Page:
Veterans Day: A time for honoring troops and questioning leaders

We have returned to our tradition of honoring our service men and women. But the best way to honor their service is to think carefully before committing them to battle.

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A color guard took part in a Qwest Field recognition ceremony for congressional Medal of Honor veterans Col. Joe M. Jackson, left, and Maj. Gen. Patrick H. Brady at the Seattle Seahawks' 2008 Military Appreciation Day celebration.

We have returned to our tradition of honoring our service men and women. But the best way to honor their service is to think carefully before committing them to battle.

Veterans Day is being observed with several events today (Nov. 11) in the Puget Sound area.  Those watching television will have an array of war and wartime films from which to choose.

Veterans Day, originally Armistice Day, was established on Nov. 11 because World War I, "the war to end all wars," ended at 11 a.m. on Nov. 11, 1918, at the eleventh hour on the eleventh day of the eleventh month. World War I, of course, was a wholly avoidable war between contending European and colonial powers, which, with its unfinished business, became an even more brutal World War II involving totalitarian ideologies and wholesale murder of non-combatants.

Since that time, war has been waged, somewhere in the world, almost continuously.

In recent years, in contrast to the post-Vietnam War period, our country has returned to its longtime dedication to honoring those who died, were wounded, or served in wartime. War by war, medical technology and treatment have improved so that, now, the maimed and broken survive as they previously would not have done.

Anyone who finds glory in war or is a war lover, such as former British Prime Minister Winston Churchill or American World War II Gens. Curtis LeMay, George Patton, and Douglas MacArthur, should not be lionized. Churchill, of course, was a resolute leader who rallied his country as a lesser leader might have been unable to do. But he also was the author in World War I of the disastrous Gallipoli expedition, which claimed without purpose so many Australian, New Zealander, and British lives. And, in World War II, he launched horrendous firebombing raids against German civilian targets out of blood lust and vengeance. LeMay and his assistant Robert McNamara presided over comparable U.S. Air Force firebombings of Japanese cities, and LeMay signed off on the dropping of nuclear weapons on Hiroshima and Nagasaki.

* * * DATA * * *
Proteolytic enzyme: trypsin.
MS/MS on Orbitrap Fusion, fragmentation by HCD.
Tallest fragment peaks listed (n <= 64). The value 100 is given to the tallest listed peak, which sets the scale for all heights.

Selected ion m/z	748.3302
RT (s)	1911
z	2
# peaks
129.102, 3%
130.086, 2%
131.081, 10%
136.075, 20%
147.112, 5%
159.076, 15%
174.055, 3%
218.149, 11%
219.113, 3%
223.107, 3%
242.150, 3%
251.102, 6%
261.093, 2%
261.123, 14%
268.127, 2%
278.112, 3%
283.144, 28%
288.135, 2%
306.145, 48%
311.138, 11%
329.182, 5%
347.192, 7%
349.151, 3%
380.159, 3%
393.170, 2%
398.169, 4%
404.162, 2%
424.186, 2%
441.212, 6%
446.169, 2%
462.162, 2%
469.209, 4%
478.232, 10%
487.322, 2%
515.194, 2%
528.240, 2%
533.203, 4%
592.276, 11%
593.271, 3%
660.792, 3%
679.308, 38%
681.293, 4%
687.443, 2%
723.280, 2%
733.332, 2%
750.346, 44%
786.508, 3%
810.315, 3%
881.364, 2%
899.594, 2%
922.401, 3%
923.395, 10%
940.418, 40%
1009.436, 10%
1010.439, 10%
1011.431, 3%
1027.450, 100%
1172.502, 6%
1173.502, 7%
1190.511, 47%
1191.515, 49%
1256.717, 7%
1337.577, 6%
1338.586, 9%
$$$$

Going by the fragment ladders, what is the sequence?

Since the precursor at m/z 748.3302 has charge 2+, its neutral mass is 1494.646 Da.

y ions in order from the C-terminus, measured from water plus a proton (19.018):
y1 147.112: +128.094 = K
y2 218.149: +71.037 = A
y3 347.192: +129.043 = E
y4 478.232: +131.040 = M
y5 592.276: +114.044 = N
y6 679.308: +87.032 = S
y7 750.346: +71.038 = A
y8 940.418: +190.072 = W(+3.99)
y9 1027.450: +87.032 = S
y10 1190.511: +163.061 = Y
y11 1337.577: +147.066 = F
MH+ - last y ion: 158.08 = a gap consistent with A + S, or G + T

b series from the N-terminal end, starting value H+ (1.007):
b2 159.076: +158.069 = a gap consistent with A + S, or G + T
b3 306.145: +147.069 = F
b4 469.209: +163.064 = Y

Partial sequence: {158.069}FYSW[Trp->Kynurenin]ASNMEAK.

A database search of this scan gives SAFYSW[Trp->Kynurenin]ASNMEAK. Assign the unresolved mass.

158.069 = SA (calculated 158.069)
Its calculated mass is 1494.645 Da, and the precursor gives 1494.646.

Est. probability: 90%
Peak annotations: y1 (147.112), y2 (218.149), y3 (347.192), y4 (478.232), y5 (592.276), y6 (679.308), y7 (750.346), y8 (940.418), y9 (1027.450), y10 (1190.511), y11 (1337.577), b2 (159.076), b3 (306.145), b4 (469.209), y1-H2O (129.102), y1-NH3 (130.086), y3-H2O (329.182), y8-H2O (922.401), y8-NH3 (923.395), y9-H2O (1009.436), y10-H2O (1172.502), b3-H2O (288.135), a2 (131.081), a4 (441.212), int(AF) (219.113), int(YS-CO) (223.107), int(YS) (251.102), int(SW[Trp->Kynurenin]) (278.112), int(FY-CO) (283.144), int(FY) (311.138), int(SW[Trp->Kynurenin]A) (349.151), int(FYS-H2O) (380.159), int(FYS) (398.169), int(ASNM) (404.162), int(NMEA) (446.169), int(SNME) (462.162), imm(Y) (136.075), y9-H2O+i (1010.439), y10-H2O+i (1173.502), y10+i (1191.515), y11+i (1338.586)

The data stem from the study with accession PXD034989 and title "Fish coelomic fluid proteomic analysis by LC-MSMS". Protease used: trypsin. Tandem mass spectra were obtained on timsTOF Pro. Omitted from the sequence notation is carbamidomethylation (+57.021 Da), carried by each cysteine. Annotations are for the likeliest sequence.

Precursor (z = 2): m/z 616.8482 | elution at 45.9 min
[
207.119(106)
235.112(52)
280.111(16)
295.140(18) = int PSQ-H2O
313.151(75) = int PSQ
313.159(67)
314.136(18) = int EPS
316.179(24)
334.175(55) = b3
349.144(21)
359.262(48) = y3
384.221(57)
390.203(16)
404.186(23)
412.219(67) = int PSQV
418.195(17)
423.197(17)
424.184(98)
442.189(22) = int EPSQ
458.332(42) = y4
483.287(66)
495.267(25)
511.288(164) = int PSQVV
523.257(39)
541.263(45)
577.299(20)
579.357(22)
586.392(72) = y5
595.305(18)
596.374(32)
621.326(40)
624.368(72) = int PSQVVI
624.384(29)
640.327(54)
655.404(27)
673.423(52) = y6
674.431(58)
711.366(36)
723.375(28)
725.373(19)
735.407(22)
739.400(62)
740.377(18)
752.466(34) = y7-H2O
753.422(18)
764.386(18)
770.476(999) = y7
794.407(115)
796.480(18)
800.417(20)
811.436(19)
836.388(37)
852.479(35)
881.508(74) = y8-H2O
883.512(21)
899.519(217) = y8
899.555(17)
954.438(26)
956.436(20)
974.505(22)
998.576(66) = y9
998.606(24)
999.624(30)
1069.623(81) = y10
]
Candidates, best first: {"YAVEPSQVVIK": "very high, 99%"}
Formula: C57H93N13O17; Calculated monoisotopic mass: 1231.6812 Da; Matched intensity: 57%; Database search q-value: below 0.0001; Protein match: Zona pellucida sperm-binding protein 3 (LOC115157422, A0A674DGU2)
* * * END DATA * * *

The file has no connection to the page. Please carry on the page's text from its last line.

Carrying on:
We particularly must beware those in high places whose first reach is for military solutions to longstanding international problems. A recent rereading of Max Hastings' 1987 history, The Korean War, reminds how MacArthur first disobeyed orders and drove American forces to the Chinese frontier — despite repeated warnings by the Chinese that they would fight if this happened — and then wanted to use nuclear weapons against Chinese targets. Yet, after President Truman fired him for insubordination, he still was hailed as a returning hero by millions of Americans. Even previously sensible World War II diplomats and defense officials advocated  at various times strategies that involved bringing Chinese Nationalist troops into the Korean fighting or diversionary attacks on China away from the Korean theater, or even both.